These were 2 appeal cases, which were heard jointly before the Federal Court. In the first Civil Appeal No 02–7–03 of 2013(W) the Appellants were the Defendants (in the first instance) whilst in the second case Civil Appeal No 02–13–04 of 2013(W) the Appellants were the Plaintiffs. For the sake of expediency, the Judgement rendered made reference to the parties with regard to their initial position at the High Court.
Both parties were successful in obtaining leave to appeal to the Federal Court against the decision of the Court of Appeal. The Federal Court allowed the application by the Registrar of Trademarks (‘the Registrar’) to intervene in these two appeals. The background or the facts of the case were peculiar and interesting to say the least. The 1st Plaintiff is the manufacturer and registered trade mark proprietor of “VIATRIL-S” (hereinafter referred to as “the said mark”) which was used for the treatment of osteoarthritis. The trade mark “VIATRIL-S” had been registered since 1976 in Malaysia. It is used extensively and is a valid and subsisting trade mark registration. The 2nd Plaintiff is the 1st Plaintiff’s authorised distributor for the products bearing the said mark.
The Defendants amounted to 6 in total. The 1st Defendant was previously employed by a subsidiary company related to the 2nd Plaintiff. The 2nd Defendant is the 1st Defendant’s spouse, added to the suit by the 4th Defendant. The 3rd Defendant was a company incorporated by the 2nd Defendant and her father in law, the 1st Defendant’s father . The 3rd Defendant is also the Registered Proprietor of the trade mark “ARTRIL 250” (hereinafter referred to as “the offending mark”.) The 4th and 5th Defendants were respectively the appointed contracted manufacturer and appointed distributor to manufacture and sell the goods bearing the offending trade mark whilst the 6th Defendant was the subsequent contract manufacturer after the 4th Defendant’s contract ended.
The cause of action at the heart of these appeals were trade mark infringement and passing off in relation to the products bearing the offending mark. The Plaintiffs filed the suit against the Defendants and claimed, inter alia, for declaratory reliefs, injunctions as well as the cancellation of the offending mark. After a full trial, the High Court held in favour of the Plaintiffs and decided that they had proven their case on a balance of probabilities against the 1st, 2nd, 3rd , 5th and 6th Defendants. However, the High Court dismissed the Plaintiffs’ claim against the 4th Defendant. The third party claim against the 2nd Defendant by the 4th Defendant was also struck off with no order as to costs. There was a counterclaim against the Plaintiffs, which was also dismissed with costs.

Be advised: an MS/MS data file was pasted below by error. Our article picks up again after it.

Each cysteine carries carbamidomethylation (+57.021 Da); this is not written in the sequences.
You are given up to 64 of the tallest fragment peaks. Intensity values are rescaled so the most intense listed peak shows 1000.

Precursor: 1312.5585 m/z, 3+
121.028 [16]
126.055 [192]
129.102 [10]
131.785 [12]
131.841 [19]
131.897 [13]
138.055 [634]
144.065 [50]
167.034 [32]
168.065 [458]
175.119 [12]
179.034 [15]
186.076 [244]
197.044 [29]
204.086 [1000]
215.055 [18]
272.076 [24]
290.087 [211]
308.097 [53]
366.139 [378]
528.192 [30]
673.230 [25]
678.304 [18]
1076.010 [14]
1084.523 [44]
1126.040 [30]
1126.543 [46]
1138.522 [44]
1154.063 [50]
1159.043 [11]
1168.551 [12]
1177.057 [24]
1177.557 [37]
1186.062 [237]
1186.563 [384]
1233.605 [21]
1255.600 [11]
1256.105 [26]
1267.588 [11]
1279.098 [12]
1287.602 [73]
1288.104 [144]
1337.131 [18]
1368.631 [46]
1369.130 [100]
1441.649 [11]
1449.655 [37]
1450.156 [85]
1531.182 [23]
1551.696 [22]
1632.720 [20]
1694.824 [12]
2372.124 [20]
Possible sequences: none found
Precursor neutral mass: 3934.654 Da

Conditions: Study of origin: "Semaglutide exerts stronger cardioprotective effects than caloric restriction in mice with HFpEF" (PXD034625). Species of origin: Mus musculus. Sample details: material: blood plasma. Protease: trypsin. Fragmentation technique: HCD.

The Defendants appealed. At the Court of Appeal (CA), the decision of the Learned Judge of the High Court was affirmed but the CA judges disagreed with the HC Judge’s finding in allowing the cancellation of the 3rd Defendant’s mark i.e. the offending mark. The CA was of the view that the Defendants’ trade mark was registrable as a trademark under Section 10 of the Trade Marks Act 1976 (hereinafter referred to as “the Act”). The Court of Appeal made reference to Section 19(3) of the Act and held that the Registrar has a discretion to refuse registration. Since the Registrar proceeded with the registration of the offending mark, the registration was prima facie evidence of the validity of the 3rd Defendant’s trade mark. The Court of Appeal also observed that the Plaintiffs took no steps under Section 28 of the Act to oppose the registration. Further, the CA was of the view that the High Court ought to have received the evidence from the Registrar before exercising his discretion to order the expungement of the offending mark based on Section 62 of the Act.
Thus, the two questions of law posed to the Federal Court were as follows:
- Whether the evidence of the Registrar of Trademarks who had approved the registration of the offending mark after the commencement of the Plaintiffs’ infringement suit is material to proving trademark infringement, i.e. is the Registrar of Trademarks the key witness to establishing likelihood of confusion.